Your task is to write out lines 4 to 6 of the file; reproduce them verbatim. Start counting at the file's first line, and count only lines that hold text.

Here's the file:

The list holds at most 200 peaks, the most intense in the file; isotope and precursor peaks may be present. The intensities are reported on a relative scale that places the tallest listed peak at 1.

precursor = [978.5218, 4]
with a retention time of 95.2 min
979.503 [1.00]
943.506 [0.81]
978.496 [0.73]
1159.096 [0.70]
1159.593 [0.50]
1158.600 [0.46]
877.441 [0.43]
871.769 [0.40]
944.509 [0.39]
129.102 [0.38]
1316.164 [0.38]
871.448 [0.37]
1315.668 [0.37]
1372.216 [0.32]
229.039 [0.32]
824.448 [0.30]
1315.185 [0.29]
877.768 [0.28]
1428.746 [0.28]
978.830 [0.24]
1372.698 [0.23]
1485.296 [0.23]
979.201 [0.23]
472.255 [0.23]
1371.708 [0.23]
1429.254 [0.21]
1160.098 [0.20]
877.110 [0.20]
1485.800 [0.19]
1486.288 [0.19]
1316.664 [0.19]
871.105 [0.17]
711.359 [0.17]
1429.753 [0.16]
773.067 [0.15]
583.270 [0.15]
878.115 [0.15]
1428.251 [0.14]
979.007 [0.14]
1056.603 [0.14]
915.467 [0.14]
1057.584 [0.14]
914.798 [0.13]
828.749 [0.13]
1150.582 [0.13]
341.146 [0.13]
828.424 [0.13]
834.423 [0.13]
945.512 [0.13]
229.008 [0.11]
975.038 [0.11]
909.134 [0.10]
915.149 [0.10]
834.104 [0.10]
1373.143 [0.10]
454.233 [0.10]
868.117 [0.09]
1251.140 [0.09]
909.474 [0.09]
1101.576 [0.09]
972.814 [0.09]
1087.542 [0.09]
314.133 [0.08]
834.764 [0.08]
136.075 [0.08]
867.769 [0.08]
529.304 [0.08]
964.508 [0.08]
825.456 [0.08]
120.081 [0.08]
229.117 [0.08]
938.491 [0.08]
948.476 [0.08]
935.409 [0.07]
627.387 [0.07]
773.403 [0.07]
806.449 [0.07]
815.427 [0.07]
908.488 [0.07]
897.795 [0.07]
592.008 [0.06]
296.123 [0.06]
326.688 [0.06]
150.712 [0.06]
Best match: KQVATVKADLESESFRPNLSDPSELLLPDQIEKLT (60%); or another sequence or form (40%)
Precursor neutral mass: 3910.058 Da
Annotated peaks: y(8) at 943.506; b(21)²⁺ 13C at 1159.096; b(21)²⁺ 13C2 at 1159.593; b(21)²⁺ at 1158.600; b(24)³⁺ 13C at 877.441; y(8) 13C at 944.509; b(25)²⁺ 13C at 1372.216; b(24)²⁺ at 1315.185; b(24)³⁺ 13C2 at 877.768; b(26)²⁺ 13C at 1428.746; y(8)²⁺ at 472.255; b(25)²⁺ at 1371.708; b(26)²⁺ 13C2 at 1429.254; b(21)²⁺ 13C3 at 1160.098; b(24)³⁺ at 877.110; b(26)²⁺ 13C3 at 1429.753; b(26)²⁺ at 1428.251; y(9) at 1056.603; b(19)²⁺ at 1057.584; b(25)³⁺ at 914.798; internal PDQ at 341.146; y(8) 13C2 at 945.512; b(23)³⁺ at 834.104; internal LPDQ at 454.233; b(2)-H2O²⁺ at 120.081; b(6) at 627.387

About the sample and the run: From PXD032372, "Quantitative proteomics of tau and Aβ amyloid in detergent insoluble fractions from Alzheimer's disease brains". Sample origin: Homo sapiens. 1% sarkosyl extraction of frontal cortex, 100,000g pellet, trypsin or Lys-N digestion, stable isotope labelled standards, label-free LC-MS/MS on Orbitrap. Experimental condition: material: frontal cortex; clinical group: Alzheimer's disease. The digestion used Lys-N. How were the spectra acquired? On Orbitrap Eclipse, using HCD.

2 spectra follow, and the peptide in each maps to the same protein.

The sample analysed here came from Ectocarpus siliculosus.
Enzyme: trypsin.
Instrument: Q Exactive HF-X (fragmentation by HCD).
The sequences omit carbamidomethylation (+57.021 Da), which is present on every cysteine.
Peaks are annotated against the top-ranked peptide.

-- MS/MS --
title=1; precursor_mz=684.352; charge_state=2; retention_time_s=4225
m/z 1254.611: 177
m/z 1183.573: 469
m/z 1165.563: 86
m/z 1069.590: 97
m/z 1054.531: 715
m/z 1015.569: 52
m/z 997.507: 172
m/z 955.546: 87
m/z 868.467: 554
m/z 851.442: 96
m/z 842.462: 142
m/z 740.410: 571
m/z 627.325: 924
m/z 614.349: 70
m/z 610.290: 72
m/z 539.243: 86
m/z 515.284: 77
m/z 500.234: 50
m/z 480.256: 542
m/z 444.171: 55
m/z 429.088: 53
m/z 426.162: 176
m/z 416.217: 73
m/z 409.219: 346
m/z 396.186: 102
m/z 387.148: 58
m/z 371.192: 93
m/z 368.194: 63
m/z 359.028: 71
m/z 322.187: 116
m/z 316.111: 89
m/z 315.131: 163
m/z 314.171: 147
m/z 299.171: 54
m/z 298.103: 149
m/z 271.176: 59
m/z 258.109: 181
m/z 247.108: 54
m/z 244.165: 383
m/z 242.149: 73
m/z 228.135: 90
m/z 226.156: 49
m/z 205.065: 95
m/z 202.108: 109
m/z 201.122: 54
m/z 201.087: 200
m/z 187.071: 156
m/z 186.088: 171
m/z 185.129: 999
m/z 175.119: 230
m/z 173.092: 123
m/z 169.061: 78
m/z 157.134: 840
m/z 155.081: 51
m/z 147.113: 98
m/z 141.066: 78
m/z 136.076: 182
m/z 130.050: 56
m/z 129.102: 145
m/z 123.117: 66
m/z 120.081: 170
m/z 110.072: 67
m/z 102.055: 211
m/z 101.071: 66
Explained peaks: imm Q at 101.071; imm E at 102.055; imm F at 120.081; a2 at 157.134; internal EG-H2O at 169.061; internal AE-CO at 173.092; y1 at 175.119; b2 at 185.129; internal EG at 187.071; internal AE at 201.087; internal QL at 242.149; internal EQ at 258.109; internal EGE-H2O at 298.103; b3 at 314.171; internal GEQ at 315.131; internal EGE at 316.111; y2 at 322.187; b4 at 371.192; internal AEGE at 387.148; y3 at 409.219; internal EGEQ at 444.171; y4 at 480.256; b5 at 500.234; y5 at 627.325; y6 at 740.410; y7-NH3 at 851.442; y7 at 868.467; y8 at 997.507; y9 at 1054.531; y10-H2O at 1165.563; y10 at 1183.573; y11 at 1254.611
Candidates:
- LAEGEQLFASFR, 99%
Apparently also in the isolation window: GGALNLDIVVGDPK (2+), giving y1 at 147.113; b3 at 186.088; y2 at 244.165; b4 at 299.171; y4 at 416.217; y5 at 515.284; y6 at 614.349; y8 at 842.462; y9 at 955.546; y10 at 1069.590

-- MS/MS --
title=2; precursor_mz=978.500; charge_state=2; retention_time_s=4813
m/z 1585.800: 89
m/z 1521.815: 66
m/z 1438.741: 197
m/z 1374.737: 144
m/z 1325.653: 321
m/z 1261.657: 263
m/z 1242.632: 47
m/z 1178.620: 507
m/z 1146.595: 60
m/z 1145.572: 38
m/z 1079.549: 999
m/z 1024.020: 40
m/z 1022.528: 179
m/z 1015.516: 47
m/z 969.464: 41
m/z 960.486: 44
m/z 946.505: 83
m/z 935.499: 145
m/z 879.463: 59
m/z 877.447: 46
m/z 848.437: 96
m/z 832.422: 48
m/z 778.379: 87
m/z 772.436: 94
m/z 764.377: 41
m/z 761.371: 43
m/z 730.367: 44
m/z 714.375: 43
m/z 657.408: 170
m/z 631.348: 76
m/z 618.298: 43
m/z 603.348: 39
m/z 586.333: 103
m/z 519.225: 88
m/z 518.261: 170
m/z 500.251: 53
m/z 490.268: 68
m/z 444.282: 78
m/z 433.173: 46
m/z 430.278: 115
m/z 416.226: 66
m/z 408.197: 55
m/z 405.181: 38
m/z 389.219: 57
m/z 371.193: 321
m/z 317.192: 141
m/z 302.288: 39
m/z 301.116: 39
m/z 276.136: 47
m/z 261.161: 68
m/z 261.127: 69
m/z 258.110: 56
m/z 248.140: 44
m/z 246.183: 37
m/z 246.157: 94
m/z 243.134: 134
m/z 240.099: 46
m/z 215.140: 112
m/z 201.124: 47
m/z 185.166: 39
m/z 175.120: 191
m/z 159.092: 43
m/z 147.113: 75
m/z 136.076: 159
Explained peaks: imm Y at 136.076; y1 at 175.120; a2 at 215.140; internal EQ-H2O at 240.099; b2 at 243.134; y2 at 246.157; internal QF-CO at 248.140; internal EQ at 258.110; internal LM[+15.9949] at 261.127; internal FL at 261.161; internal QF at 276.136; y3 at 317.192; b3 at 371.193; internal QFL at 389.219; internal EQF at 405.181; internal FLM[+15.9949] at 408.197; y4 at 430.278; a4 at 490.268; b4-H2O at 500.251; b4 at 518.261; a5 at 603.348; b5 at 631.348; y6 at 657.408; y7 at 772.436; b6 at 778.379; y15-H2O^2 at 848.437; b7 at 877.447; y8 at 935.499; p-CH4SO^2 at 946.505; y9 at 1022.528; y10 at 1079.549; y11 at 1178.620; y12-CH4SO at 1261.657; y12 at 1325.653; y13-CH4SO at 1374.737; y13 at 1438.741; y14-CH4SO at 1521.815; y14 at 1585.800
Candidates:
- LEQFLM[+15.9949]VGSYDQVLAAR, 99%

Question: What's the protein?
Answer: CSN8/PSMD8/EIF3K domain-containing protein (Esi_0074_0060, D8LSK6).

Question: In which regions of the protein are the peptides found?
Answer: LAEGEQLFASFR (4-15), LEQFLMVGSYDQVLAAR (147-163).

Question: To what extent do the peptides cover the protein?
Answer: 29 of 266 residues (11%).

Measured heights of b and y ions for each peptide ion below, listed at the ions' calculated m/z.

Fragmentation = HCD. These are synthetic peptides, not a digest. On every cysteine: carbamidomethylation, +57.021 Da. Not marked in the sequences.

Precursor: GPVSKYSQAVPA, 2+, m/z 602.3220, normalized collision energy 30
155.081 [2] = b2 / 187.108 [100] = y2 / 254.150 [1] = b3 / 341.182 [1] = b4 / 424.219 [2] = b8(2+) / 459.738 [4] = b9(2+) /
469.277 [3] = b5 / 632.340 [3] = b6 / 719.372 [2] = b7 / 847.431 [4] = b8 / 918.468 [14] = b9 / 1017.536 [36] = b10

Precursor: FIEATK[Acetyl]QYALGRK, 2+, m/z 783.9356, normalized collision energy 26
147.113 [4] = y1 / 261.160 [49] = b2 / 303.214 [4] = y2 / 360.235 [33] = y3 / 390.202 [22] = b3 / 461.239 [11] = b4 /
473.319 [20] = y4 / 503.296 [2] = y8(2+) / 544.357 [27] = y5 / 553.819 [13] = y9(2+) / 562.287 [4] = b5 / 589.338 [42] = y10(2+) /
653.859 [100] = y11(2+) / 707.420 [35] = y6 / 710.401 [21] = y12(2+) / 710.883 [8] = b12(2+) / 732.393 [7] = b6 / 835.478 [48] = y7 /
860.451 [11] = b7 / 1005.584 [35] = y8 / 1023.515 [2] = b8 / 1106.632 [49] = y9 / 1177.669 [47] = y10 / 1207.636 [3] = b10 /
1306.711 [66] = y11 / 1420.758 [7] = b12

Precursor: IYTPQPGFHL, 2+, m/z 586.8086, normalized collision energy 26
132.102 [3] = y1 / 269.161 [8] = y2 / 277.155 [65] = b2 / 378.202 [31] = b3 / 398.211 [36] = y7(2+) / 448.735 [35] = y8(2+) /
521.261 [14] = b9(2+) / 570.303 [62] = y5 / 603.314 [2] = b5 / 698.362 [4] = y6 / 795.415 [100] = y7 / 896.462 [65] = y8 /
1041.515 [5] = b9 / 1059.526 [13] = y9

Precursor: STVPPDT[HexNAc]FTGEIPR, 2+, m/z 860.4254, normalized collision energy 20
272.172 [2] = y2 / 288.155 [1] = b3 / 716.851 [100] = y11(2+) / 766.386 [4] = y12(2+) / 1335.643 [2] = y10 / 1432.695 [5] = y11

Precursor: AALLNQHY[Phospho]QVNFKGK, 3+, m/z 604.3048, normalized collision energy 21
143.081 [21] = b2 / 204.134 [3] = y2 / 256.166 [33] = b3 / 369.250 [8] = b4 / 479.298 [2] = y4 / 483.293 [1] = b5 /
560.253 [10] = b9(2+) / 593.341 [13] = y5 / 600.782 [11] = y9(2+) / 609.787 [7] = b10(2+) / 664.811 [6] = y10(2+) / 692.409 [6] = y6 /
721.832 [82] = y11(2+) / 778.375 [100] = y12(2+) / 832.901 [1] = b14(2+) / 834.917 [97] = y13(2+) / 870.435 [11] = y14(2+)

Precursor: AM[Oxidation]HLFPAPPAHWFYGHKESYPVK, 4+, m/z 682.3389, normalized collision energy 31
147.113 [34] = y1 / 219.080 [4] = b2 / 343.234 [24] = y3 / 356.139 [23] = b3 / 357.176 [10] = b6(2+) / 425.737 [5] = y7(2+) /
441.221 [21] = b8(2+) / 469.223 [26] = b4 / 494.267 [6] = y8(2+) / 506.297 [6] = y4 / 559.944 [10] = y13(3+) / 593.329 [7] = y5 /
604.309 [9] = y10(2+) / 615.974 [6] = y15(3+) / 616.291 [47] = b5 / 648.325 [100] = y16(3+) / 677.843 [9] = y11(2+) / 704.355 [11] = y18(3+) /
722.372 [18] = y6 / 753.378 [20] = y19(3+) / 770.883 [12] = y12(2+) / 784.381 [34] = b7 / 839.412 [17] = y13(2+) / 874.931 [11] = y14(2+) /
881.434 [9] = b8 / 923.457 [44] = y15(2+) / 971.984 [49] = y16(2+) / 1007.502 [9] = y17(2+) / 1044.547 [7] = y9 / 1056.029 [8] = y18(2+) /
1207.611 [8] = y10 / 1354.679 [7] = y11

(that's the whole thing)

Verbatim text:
979.503 [1.00]
943.506 [0.81]
978.496 [0.73]